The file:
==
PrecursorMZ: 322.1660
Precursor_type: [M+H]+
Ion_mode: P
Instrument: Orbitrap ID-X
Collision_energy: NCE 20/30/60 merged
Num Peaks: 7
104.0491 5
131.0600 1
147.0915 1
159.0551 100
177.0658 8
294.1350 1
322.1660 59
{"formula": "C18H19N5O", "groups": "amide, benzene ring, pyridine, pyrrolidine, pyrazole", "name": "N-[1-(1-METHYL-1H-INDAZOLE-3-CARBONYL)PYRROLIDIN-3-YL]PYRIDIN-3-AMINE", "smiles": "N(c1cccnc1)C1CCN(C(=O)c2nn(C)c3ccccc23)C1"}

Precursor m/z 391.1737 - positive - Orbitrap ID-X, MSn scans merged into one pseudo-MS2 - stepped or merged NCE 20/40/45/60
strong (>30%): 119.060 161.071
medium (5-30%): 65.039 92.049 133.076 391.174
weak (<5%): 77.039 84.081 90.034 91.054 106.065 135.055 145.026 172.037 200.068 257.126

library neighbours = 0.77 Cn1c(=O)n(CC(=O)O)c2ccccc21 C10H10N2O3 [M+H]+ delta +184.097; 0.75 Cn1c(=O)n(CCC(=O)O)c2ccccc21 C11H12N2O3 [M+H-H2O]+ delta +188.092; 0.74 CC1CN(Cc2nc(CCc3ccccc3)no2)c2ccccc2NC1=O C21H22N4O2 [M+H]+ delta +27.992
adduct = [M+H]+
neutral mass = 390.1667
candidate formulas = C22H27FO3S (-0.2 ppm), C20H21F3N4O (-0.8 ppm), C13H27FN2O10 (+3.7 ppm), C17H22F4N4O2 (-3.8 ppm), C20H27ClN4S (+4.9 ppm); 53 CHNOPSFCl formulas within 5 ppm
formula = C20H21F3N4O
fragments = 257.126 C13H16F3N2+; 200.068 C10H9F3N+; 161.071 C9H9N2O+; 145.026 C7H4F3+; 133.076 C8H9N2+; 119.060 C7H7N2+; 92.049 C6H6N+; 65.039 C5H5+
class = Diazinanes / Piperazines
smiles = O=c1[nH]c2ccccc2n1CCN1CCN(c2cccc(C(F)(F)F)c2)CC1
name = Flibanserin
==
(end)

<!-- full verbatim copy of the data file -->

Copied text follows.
PrecursorMZ: 322.1660
Precursor_type: [M+H]+
Ion_mode: P
Instrument: Orbitrap ID-X
Collision_energy: NCE 20/30/60 merged
Num Peaks: 7
104.0491 5
131.0600 1
147.0915 1
159.0551 100
177.0658 8
294.1350 1
322.1660 59
{"formula": "C18H19N5O", "groups": "amide, benzene ring, pyridine, pyrrolidine, pyrazole", "name": "N-[1-(1-METHYL-1H-INDAZOLE-3-CARBONYL)PYRROLIDIN-3-YL]PYRIDIN-3-AMINE", "smiles": "N(c1cccnc1)C1CCN(C(=O)c2nn(C)c3ccccc23)C1"}

Precursor m/z 391.1737 - positive - Orbitrap ID-X, MSn scans merged into one pseudo-MS2 - stepped or merged NCE 20/40/45/60
strong (>30%): 119.060 161.071
medium (5-30%): 65.039 92.049 133.076 391.174
weak (<5%): 77.039 84.081 90.034 91.054 106.065 135.055 145.026 172.037 200.068 257.126

library neighbours = 0.77 Cn1c(=O)n(CC(=O)O)c2ccccc21 C10H10N2O3 [M+H]+ delta +184.097; 0.75 Cn1c(=O)n(CCC(=O)O)c2ccccc21 C11H12N2O3 [M+H-H2O]+ delta +188.092; 0.74 CC1CN(Cc2nc(CCc3ccccc3)no2)c2ccccc2NC1=O C21H22N4O2 [M+H]+ delta +27.992
adduct = [M+H]+
neutral mass = 390.1667
candidate formulas = C22H27FO3S (-0.2 ppm), C20H21F3N4O (-0.8 ppm), C13H27FN2O10 (+3.7 ppm), C17H22F4N4O2 (-3.8 ppm), C20H27ClN4S (+4.9 ppm); 53 CHNOPSFCl formulas within 5 ppm
formula = C20H21F3N4O
fragments = 257.126 C13H16F3N2+; 200.068 C10H9F3N+; 161.071 C9H9N2O+; 145.026 C7H4F3+; 133.076 C8H9N2+; 119.060 C7H7N2+; 92.049 C6H6N+; 65.039 C5H5+
class = Diazinanes / Piperazines
smiles = O=c1[nH]c2ccccc2n1CCN1CCN(c2cccc(C(F)(F)F)c2)CC1
name = Flibanserin